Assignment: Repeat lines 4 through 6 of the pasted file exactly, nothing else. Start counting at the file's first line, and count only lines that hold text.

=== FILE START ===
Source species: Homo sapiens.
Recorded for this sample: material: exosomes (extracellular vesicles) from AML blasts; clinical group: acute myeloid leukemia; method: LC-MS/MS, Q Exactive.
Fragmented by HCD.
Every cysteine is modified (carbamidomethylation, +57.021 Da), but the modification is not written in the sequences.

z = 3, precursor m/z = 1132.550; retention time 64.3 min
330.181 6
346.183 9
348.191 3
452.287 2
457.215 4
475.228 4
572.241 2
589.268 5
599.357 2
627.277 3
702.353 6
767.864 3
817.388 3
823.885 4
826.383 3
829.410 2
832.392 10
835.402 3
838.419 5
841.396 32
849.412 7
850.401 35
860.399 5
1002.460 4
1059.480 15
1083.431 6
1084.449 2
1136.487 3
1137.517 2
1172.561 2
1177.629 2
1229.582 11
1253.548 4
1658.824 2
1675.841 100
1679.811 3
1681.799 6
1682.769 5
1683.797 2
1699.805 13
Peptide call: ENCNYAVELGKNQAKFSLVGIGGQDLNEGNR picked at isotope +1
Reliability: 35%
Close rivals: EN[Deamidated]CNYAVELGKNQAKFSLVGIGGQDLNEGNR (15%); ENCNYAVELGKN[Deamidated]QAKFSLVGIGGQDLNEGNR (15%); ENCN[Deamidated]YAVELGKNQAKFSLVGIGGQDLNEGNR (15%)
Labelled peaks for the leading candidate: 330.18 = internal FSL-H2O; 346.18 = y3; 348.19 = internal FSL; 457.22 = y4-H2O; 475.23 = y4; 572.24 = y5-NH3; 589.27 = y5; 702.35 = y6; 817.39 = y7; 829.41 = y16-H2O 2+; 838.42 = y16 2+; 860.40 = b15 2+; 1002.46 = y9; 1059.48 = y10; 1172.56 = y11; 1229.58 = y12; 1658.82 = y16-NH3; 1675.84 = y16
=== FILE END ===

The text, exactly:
Every cysteine is modified (carbamidomethylation, +57.021 Da), but the modification is not written in the sequences.

z = 3, precursor m/z = 1132.550; retention time 64.3 min
330.181 6